Primary mucocele of the ethmoid sinus is relatively rare. Since computed tomography (CT) and magnetic resonance imaging (MRI) provide precise diagnosis, untreated cases with clinical symptoms are rare. We treated an 84-year-old woman with a primary cyst of the anterior ethmoid sinus that induced severe global displacement on the right side. She has not consulted medical doctors during the 6 years she had the cyst because she had no symptoms such as double vision, visual disturbance, or orbital pain. She did not notice double vision because simultaneous perception had probably been disturbed already due to strabismus. The posterior ethmoid sinus and the sphenoid sinus consisted of several occulsive lesions containing effusion, although none were expansive. One of the posterior ethmoid cells demonstrated an anatomical variant called the Onodi cell. We exteriorized both cyst and occulsive lesions under an endonasal approach using an endoscope, treating the lesion adjacent to the optic nerve (Onodi cell). Yellowish effusion was drained from cyst, and Streptococcus intermedius and Streptococcus sanguis were isolated but lesion mucosa did not appear inflamed. A small lesion found in the sphenoid sinus after surgery had disappeared spontaneously by the time we examined it with CT 1 year later. Some difficulties were indicated in techniques to remove lesions completely in the complex sinus structure as seen in the present case, even using an endoscope. The Onodi cell is recognized as an important variant. Surgeons are cautioned not to be disoriented and injure the optic nerve or carotid artery during endoscopic sinus surgery. It is unknown whether the peculiar structure of the Onodi cell contributes to pathogenesis of an occlusive lesion. Such possibility was not indicated in our case.
Several important structures, such as the carotid artery, oculomotor nerve, trochlear nerve, abducent nerve and trigeminal nerve are located in the cavernous sinus. This sinus is also in contact with the lateral wall of the sphenoidal sinus, and various lesions arising in the sphenoidal sinus extend beyond its confines, giving rise to diplopia and visual disturbances. Between October 1995 and February 2001, we experienced 7 cases of cavernous sinus involvement: 2 cases of sphenoidal sinusitis, one case of sphenoidal mucocele, two case of sphenoidal carcinoma, and two cases of nasopharyngeal carcinoma. These cases were analyzed, and the regional anatomies and variety of lesions are reported.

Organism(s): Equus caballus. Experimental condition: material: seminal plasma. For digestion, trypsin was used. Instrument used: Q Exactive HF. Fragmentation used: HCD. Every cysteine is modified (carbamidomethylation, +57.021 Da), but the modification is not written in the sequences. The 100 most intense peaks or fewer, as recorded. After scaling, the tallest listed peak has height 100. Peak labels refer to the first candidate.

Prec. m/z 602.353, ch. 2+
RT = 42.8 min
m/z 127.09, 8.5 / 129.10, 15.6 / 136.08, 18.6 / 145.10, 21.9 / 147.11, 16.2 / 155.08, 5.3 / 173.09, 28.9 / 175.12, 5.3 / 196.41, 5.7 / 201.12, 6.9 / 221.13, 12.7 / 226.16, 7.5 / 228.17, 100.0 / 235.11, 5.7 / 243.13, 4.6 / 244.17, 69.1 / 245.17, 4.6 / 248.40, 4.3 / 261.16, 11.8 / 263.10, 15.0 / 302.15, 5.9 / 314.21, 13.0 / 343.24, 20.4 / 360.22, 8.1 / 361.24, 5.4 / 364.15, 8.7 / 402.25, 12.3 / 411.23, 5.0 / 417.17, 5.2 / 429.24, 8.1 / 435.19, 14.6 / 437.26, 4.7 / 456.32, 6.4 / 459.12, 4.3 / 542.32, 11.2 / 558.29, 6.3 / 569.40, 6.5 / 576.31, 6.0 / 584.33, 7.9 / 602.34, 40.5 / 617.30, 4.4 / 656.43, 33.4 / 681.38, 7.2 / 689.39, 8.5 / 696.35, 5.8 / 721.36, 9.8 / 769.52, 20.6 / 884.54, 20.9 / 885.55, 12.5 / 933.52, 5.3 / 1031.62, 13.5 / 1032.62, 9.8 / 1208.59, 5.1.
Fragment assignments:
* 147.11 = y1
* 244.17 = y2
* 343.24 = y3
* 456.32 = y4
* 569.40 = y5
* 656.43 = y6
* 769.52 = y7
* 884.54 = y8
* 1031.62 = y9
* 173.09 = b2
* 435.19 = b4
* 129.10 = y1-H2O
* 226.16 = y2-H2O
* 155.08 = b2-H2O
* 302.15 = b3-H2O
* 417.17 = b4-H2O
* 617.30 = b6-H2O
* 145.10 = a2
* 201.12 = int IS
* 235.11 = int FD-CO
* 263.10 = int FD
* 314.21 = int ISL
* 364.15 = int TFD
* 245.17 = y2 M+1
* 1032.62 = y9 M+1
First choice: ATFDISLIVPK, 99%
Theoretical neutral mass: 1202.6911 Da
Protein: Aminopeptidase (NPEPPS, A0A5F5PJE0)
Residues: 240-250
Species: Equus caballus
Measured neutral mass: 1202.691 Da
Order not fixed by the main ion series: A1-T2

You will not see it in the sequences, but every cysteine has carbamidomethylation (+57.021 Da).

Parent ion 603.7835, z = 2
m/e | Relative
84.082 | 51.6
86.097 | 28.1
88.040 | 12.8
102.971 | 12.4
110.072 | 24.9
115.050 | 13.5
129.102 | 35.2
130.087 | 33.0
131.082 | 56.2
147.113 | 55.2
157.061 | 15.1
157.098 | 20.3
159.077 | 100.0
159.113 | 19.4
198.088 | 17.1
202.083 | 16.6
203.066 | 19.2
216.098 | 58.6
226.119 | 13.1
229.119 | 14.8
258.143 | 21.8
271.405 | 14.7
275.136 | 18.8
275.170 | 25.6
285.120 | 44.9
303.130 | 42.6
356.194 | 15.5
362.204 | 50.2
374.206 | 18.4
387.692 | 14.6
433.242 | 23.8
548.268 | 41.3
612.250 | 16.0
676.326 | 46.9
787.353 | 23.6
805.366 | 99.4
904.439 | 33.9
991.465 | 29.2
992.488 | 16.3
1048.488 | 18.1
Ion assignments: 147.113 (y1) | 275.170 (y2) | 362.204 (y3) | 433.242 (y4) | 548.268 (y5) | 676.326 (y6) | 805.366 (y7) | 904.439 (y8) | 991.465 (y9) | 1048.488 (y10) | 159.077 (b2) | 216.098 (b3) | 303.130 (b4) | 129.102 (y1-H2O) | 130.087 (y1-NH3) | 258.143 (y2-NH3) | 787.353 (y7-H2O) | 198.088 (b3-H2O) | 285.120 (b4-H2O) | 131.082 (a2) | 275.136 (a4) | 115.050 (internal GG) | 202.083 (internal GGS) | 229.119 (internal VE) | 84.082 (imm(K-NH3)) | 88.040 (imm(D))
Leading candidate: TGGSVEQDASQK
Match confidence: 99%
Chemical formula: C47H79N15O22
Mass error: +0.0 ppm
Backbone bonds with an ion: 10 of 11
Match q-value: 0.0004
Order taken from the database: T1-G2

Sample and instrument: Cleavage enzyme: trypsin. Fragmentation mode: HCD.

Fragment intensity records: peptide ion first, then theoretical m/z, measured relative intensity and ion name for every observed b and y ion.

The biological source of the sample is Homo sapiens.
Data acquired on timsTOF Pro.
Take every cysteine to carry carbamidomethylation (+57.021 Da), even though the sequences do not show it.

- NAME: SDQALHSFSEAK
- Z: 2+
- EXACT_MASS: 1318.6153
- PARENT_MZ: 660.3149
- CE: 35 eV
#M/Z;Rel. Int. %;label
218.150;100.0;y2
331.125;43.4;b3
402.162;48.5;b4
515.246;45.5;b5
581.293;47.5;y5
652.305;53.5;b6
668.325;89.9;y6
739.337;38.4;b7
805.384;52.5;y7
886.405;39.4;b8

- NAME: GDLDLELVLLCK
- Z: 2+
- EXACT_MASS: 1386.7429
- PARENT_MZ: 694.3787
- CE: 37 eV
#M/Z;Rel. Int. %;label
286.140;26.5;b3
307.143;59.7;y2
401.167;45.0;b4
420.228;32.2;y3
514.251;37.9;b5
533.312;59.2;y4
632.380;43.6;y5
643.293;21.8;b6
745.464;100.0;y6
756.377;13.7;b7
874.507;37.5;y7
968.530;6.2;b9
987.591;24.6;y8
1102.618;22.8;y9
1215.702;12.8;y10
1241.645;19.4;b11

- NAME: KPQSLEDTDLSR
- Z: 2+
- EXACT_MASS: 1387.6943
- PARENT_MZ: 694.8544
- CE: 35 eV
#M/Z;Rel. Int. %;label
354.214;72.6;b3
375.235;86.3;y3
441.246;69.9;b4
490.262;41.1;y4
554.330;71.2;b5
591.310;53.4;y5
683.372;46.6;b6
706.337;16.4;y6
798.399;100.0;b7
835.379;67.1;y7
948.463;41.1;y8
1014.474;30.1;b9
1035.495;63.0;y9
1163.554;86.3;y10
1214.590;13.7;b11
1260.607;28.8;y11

From 1993 to 2002, 74 patients with epitaxis were hospitalized at our department. 37 patients could not be controlled by conventional packing method. The ethmoidal arteries was ligated in 2 cases, selective catheter embolization conducted in 9 cases, and endoscopic electrocautery done in 26 cases. Epitaxis could not be controlled in 3 patients treated with selective catheter embolization. Epitaxis was successfully controlled in all patients treated with endoscopic electrocautery and no complications were encountered. Endoscopic electrocautery is thus the treatment of choice in patients whose epitaxis cannot be controlled by conventional packing.